Capital Investment Decisions: the Case of Diamond Plc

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  • Topic: Net present value, Internal rate of return, Rate of return
  • Pages : 14 (3272 words )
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  • Published : April 15, 2010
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Capital Investment Decisions: The case of Diamond PLC

CONTENT PAGE
PAGES
1.1 - Introduction...................................................................................................4

1.2 - Literature review............................................................................................4-6

2.1 - Advantages and disadvantages of Net Present Value....................................6-7

2.2 - Advantages and disadvantages of Internal Rate of Return............................7-8

2.3 - General formulas............................................................................................9-14

3.1 - Critical Analysis.............................................................................................15-17

4.1 - Conclusion......................................................................................................17-18

References...............................................................................................................19-20

1.1 - Introduction
This assignment is based on Capital investment decisions: the case of Diamond Chemicals plc. A critical analysis of this case study will examine the characteristics and concerns in the case study. This research will discuss the use of Discounted Cash Flow (DCF) techniques known as Net Present Value (NPV) and Internal Rate of Return (IRR), which are the two most popular and important techniques in investment decisions. Although these two techniques are closely-related, they have fundamental differences between each other. “The IRR is the discount rate that makes the present value of a future stream of cash flows equal to the initial investment(s).”Arnold 2008. Whereas, NPV is the “difference between a project’s value and its cost” Breadley, Myers and Allen, 2006.

1.2 - Literature Review
Three research articles will be reviewed focusing on the performances of NPV and IRR relating to real cases in investment evaluation.

“Do managers of South African manufacturing firms make optimal capital investment decisions?” - E.Gilbert, 2003. The purpose of the study was to investigate capital budgeting behaviour of firms in South Africa. It reveals that majority of manufacturing firms use only the NPV technique when evaluating their capital investment projects, and of the DCF techniques used, the NPV technique is used more often than the IRR. Research shows that manufacturing firms adjust the discount rate used in their NPV calculations to incorporate the project specific risk; according to the results of this research, majority of firms do this. It considers that the majority of firms use only the NPV technique when evaluating their capital investment projects (i.e. no other techniques are used at all). However, on average, the IRR technique is used more often than NPV (48% versus 47%). Nevertheless, in summary, the study suggests that manufacturing firms in South Africa deviate from the behaviour prescribed by corporate finance theory because they do not use NPV in isolation with projects specific risk adjusted discount rates when evaluating capital investment projects.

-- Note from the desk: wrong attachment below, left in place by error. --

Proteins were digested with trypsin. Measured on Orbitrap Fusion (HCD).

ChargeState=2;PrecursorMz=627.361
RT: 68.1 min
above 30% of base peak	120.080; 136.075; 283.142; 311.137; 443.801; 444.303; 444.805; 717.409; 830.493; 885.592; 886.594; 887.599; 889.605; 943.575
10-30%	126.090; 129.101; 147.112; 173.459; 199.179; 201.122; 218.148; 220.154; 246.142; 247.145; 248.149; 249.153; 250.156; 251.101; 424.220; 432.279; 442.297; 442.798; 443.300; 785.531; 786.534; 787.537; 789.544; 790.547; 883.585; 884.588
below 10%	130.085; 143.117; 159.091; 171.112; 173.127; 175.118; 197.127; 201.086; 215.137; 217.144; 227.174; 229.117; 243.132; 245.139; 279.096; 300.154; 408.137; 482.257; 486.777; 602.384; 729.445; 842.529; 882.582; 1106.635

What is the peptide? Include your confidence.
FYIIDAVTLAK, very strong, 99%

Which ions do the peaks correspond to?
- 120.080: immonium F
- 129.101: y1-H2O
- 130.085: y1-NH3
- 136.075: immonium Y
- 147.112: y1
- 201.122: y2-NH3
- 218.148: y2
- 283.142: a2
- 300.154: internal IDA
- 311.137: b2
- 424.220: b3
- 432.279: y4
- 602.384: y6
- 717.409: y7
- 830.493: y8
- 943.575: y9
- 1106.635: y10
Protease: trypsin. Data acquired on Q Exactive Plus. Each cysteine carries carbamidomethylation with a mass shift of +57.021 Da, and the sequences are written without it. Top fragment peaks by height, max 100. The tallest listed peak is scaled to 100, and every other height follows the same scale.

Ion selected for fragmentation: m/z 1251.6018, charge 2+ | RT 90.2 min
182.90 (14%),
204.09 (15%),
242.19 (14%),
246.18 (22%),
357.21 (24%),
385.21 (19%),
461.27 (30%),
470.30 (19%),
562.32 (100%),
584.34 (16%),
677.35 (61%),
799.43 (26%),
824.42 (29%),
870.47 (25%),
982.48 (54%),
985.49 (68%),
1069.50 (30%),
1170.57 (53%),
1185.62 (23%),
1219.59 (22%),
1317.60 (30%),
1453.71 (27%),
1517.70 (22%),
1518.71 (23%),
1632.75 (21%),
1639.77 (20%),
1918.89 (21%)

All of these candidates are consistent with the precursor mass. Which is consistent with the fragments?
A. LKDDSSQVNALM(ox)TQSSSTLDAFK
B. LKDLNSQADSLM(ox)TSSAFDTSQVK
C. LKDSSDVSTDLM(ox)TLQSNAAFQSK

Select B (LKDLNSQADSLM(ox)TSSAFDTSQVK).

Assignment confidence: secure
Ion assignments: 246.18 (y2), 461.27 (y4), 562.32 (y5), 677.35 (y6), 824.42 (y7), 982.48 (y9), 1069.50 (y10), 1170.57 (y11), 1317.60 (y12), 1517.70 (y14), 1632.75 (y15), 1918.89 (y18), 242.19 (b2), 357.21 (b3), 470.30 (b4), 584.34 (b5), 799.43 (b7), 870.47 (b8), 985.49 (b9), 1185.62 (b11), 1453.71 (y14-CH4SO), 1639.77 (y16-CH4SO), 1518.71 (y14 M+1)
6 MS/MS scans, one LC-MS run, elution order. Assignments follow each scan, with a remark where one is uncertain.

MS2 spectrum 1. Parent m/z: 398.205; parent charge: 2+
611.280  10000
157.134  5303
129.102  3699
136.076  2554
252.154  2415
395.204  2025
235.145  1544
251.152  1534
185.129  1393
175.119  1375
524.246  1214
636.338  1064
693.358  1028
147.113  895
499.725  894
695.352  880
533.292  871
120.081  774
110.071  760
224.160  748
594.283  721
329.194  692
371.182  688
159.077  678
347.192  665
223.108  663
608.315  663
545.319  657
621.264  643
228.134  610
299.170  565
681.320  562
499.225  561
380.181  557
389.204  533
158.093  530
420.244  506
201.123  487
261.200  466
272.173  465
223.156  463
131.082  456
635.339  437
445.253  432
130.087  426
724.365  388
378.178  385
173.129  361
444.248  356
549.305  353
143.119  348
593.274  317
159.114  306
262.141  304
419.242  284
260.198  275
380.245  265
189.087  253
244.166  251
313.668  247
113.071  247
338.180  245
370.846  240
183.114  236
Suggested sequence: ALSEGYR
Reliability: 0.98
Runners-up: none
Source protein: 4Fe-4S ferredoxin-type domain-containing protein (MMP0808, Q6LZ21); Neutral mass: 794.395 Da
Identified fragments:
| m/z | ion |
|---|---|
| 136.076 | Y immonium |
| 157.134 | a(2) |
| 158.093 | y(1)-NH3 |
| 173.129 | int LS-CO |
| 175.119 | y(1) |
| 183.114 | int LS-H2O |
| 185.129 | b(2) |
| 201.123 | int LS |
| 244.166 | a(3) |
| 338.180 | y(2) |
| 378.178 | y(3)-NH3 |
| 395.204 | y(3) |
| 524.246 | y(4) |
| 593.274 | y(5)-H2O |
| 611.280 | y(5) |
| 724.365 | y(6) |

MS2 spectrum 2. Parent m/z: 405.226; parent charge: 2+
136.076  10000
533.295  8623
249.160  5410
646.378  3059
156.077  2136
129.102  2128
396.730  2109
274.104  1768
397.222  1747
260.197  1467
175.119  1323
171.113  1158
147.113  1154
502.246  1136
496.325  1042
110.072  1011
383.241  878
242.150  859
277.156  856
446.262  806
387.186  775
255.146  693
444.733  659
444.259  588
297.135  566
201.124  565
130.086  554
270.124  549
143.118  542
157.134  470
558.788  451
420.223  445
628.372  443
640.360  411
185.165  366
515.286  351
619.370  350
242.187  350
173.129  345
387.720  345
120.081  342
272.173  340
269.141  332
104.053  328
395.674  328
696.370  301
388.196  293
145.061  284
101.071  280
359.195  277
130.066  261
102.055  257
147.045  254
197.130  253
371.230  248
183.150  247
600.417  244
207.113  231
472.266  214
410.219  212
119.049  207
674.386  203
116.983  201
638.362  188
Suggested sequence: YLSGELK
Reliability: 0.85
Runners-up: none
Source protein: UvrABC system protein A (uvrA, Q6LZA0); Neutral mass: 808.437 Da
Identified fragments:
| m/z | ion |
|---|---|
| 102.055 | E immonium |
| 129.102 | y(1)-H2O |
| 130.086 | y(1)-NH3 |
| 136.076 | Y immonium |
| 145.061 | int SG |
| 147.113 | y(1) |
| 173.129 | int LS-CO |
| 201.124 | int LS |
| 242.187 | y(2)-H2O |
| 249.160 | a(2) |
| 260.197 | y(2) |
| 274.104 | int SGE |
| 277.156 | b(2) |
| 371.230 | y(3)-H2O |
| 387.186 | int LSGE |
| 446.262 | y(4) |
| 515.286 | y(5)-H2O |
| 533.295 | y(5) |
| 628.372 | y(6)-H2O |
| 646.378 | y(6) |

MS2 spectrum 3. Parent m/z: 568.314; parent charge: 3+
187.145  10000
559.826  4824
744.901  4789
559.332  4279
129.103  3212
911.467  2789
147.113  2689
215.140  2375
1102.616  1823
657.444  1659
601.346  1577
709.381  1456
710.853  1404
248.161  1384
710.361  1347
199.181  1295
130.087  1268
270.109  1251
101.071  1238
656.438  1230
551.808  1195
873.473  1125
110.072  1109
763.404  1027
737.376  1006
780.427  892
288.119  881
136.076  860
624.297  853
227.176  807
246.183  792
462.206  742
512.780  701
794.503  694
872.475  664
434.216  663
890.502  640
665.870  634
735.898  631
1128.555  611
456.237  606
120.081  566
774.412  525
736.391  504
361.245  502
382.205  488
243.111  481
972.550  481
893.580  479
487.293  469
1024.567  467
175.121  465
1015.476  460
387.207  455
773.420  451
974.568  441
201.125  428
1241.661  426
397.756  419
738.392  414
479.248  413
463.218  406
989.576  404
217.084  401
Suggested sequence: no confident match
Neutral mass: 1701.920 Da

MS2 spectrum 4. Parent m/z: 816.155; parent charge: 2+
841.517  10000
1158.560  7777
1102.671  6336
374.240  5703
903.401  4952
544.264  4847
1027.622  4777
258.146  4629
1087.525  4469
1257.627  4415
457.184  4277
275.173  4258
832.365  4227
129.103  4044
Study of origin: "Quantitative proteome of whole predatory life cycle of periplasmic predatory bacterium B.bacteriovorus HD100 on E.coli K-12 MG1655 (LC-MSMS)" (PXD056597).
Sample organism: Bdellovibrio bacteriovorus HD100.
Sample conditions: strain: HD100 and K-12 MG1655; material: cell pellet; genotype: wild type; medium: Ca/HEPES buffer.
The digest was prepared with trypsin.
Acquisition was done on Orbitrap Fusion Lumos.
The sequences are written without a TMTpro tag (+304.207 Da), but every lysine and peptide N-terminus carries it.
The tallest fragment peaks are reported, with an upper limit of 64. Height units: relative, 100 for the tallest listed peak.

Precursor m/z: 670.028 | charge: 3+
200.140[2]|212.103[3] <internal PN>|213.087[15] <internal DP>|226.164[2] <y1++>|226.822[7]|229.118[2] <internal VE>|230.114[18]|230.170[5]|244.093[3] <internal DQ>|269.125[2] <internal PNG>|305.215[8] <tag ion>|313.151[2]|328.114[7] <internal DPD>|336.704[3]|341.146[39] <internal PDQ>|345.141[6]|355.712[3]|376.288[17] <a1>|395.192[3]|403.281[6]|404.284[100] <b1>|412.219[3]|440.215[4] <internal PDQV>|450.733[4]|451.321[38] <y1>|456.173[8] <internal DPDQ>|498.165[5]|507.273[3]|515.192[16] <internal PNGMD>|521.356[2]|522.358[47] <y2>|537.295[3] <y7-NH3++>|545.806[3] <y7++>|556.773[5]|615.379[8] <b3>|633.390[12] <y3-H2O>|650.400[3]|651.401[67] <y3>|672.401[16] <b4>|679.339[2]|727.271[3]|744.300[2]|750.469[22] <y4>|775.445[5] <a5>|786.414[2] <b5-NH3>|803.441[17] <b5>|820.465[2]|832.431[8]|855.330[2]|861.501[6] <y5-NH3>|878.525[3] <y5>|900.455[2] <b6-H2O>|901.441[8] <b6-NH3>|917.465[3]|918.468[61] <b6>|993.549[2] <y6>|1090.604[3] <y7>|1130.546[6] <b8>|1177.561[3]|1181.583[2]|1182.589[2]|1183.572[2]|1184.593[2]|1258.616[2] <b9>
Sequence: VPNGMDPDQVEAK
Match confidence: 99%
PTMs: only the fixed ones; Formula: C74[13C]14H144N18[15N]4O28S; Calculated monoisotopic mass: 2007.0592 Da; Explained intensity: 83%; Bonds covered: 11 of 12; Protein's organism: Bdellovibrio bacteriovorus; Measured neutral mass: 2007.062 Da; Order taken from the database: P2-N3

The next article titled “Capital budgeting practices in the US. Forest product industry: A reappraisal” - L.S. Hogaboam and S.R. Shook, 2004. This study observed the capital investment practices of publicly owned forest product firms in the U.S. in 2001by replicating research reported by Cubbage and Redmond in 1985. In this research Baile et al (1979) conducted a survey and case study of capital budgeting in the forest products industry and found that most forest products companies had formal budgeting systems, but these companies lacked post audit procedures, did not account for risk and utilized primitive risk adjustment methods. The researchers correlated the use of NPV and IRR to the size of the firm, finding that firms that had smaller gross sales revenue primarily used payback period for their projects. Nine firms ranked NPV either...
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